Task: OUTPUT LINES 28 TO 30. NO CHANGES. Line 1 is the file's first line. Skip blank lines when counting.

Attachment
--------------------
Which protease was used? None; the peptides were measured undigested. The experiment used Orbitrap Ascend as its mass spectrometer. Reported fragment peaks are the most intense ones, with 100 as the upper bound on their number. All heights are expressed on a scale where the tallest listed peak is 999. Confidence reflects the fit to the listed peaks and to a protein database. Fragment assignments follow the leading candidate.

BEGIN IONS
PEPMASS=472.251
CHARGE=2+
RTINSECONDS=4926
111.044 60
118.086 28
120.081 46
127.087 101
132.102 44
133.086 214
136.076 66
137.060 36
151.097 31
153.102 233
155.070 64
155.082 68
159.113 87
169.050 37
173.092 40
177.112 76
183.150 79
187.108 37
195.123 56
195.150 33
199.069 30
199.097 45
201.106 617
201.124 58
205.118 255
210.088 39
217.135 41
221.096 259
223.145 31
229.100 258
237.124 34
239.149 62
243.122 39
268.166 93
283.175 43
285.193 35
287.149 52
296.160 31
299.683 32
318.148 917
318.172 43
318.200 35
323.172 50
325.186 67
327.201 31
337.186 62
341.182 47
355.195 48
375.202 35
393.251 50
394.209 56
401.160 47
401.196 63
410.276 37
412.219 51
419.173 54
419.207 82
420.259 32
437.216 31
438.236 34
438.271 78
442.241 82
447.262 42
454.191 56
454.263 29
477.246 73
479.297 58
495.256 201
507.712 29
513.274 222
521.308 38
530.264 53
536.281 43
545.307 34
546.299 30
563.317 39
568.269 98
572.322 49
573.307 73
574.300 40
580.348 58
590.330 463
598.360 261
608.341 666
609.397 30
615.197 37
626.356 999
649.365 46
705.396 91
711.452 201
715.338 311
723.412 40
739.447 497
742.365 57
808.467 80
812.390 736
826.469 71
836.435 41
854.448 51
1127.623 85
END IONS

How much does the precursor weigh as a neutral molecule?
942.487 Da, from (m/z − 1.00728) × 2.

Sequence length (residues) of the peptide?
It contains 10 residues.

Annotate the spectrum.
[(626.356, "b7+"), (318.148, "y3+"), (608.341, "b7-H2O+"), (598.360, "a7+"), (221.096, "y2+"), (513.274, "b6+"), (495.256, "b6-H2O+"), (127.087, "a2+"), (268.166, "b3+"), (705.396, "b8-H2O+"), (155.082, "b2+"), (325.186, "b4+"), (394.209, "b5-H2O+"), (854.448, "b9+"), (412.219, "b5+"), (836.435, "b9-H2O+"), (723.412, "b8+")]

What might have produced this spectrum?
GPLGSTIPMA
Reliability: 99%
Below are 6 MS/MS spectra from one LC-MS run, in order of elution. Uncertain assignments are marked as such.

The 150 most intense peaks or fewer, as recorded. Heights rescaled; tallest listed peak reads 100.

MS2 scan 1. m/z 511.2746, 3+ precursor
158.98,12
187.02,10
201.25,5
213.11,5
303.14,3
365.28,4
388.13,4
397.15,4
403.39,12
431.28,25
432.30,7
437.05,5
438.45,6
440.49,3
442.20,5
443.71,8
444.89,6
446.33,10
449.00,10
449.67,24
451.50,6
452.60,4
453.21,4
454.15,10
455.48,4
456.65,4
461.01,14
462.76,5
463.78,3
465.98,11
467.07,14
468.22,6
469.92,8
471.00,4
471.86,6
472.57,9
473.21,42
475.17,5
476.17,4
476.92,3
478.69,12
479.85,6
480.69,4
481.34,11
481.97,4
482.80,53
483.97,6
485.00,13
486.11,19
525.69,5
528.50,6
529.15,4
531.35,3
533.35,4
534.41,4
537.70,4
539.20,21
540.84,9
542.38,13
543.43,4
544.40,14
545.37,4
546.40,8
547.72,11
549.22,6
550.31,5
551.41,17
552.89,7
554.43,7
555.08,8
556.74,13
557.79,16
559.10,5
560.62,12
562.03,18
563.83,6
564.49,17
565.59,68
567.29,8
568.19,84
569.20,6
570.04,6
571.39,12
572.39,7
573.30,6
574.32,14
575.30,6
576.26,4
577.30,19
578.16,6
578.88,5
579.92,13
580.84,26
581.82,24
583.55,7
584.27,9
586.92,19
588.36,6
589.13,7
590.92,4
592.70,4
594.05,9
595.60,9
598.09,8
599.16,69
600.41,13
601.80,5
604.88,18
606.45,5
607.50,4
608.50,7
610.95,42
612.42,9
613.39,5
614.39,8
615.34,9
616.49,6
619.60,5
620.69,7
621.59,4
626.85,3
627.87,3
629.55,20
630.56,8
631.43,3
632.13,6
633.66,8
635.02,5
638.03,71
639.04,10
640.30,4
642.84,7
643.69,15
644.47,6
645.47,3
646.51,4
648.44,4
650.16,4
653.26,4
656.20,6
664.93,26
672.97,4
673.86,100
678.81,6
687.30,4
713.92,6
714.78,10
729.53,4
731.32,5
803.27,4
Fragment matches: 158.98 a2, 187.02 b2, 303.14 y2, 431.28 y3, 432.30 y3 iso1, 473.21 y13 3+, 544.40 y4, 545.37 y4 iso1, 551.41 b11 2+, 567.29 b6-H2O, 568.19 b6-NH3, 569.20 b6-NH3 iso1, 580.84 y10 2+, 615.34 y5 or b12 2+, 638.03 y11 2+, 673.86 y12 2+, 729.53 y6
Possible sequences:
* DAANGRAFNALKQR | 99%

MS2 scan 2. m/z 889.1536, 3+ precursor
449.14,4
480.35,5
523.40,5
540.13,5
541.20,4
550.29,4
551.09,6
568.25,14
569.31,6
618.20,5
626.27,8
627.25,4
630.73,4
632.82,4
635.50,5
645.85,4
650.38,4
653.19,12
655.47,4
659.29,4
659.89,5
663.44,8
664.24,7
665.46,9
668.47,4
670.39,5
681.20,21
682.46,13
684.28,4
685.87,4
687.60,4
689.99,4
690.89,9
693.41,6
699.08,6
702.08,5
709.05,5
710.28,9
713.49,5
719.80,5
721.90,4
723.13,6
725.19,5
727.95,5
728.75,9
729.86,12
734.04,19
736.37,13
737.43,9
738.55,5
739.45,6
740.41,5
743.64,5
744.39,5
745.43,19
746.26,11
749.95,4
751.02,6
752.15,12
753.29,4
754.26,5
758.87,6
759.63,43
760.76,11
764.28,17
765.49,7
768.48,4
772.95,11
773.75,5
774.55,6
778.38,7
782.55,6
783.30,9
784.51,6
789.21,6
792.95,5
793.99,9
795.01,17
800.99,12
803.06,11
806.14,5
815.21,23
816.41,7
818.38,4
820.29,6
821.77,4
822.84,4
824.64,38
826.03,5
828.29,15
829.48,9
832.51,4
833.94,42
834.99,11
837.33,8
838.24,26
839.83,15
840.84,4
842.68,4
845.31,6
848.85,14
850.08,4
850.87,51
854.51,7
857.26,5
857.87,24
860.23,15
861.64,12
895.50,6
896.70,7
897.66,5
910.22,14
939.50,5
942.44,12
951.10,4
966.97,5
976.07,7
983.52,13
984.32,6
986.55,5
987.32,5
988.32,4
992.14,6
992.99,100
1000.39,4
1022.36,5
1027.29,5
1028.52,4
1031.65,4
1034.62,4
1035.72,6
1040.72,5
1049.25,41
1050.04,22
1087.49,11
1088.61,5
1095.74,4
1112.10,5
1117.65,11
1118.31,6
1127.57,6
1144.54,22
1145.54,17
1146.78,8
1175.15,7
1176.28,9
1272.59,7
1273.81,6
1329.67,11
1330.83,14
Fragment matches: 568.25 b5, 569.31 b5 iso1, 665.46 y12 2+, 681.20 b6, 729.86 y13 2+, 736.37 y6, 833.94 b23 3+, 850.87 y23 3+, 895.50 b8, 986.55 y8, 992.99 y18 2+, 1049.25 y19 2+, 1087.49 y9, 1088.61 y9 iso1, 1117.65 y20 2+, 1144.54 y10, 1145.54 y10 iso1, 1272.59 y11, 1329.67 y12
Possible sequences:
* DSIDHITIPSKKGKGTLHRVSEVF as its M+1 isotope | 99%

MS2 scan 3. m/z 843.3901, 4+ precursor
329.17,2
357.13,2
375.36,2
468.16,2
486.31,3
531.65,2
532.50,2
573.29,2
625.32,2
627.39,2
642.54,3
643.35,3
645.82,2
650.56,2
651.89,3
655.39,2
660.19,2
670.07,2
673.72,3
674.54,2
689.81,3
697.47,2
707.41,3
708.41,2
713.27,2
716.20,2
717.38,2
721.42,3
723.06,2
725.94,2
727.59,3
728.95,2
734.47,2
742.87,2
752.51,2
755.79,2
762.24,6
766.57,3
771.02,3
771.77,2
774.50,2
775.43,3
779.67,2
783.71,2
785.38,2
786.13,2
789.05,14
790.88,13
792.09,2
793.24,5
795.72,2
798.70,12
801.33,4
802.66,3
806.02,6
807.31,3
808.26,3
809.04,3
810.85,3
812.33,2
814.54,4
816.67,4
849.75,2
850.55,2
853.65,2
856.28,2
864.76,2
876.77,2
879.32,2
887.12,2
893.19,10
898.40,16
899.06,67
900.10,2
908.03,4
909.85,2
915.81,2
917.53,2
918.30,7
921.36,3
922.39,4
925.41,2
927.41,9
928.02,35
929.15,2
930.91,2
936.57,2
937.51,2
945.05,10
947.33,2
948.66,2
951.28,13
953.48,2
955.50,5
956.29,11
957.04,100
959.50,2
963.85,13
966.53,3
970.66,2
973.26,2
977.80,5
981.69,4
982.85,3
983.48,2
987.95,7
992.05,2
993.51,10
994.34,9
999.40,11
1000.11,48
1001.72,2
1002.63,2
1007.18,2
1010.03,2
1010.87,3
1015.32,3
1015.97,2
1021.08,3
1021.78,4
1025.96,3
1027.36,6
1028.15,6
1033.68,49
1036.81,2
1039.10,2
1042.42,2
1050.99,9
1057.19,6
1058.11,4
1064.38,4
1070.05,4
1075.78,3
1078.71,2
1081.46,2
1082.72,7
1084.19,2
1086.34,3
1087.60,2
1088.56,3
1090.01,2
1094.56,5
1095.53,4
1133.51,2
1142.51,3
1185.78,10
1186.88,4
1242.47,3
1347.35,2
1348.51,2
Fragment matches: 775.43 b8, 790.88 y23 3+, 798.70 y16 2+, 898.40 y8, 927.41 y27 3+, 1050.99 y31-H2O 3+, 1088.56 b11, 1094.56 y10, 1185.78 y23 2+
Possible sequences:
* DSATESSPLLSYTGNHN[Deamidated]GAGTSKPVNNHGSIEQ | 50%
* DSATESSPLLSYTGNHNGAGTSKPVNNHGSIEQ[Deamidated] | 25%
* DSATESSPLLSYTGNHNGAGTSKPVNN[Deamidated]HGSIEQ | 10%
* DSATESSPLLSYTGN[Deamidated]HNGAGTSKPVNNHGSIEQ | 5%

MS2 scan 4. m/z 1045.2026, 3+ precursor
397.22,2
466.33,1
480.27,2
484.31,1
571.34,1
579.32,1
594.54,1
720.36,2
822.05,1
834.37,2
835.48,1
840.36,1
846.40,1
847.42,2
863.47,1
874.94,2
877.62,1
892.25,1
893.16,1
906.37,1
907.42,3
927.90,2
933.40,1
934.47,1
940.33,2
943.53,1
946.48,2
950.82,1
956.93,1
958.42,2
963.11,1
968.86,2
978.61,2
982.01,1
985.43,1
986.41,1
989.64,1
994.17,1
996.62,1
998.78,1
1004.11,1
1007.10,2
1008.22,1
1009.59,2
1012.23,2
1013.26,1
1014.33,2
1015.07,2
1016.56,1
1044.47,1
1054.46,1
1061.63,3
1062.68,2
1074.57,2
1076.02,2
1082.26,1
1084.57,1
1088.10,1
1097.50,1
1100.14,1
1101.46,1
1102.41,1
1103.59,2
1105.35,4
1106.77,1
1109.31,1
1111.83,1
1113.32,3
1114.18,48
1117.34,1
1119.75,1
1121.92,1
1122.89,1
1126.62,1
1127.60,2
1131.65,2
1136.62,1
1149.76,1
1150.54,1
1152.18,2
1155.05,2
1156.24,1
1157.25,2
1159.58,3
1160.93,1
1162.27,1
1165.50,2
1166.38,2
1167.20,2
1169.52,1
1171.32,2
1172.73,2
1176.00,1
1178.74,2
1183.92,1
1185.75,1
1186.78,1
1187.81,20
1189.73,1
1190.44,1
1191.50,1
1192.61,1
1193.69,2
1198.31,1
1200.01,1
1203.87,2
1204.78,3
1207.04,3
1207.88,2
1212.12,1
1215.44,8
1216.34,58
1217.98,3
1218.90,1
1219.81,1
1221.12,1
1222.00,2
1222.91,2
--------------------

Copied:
201.106 617
201.124 58
205.118 255